During October 2007, I was lucky enough to catch Ruarri Joseph touring to promote his debut album, Tales of Grime & Grit. He was dynamic, fresh, full of energy and lovable. His a capella version of the album’s title song was mind blowing in it’s simplicity. Ruarri inspired and the album ended up being played on an endless loop far into the New Year in our house.
When I got the opportunity to review his latest offering, Shoulder to the Wheel, I jumped at the chance. What if Shoulder to the Wheel was as good as Grime and Grit? But it isn’t. Ruarri’s debut album was full of joy and new beginnings. It was all excitement and innocence. But something has happened to Ruarri in the last three years and it shows in the music. As a whole package, the new songs offered are tinged with heartache, sadness, loss and even tiredness.
The first song of the album, Nervous Grin, hints of something special. Ruarri’s voice, strong as ever and his guitar playing, simple and effective. But the next two disappoint, same old, and then you have Rich Folks Hoax. This song is the highlight of the album, mainly because it is a cover of an already brilliant song by Sixto Rodriguez. There are one or two other songs that stand out, As Always and The Faithless Few. For the Love of Grace made me just want to sing Jack and Diane by John Cougar, which is a better song by far, on the whole the album disappoints.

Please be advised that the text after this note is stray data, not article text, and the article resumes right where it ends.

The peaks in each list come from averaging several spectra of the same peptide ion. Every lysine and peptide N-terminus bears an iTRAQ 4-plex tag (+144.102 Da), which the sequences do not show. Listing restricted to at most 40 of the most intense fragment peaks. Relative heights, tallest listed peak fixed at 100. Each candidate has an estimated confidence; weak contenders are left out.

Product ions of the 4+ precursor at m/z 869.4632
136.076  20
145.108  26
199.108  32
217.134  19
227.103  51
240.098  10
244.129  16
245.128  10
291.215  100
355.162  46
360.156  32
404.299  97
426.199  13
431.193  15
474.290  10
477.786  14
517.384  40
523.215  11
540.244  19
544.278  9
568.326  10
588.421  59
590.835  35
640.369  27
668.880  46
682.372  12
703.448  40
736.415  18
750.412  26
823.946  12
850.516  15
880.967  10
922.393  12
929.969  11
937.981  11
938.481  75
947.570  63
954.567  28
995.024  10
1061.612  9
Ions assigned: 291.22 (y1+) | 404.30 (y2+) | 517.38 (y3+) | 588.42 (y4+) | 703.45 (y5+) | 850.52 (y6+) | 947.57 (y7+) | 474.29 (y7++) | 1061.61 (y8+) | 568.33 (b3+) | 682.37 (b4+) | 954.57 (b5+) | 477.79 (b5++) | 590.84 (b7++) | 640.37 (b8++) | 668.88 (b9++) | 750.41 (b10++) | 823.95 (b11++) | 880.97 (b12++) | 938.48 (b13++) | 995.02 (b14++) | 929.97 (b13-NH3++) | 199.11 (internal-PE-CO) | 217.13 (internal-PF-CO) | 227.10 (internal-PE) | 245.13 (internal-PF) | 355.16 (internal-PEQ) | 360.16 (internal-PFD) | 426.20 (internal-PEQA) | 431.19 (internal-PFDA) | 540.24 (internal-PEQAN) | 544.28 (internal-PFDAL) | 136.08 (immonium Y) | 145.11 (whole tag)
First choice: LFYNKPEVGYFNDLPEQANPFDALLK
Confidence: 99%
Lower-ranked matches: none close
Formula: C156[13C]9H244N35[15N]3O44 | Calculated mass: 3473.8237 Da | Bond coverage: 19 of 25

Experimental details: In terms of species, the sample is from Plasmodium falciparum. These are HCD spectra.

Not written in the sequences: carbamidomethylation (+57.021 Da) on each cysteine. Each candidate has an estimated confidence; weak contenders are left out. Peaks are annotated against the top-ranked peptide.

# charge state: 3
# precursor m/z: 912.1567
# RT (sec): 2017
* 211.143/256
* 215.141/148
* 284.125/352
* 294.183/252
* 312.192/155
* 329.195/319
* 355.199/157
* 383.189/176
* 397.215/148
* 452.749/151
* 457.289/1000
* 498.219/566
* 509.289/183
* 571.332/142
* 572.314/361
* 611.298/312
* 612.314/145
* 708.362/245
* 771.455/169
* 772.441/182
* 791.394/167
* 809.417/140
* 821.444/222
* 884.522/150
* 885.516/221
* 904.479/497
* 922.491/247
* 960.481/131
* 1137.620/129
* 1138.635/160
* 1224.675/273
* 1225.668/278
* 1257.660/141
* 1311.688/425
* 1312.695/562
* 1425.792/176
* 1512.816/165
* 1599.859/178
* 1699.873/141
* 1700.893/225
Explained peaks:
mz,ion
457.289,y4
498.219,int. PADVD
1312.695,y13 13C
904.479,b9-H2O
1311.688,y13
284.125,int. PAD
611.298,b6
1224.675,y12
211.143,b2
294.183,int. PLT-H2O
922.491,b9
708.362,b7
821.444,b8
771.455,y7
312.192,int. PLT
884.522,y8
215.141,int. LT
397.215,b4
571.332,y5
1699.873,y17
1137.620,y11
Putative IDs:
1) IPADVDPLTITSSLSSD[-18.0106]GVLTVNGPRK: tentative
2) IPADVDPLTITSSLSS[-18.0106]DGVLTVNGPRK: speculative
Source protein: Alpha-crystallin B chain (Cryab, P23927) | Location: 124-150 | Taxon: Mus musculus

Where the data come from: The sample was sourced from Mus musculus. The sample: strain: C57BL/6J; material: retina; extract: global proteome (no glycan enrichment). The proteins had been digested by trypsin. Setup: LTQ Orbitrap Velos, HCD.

The thing is, Shoulder to the Wheel is not a bad album – but it is not a great album. And I think this is where the problem lays because I expected so much more. Whether life or the music business has jaded Ruarri or he has just lost a little of the fun he started out with, something is missing. He has all the ingredients to make a blow away album right there at his finger tips. But it was not this album. Maybe next time.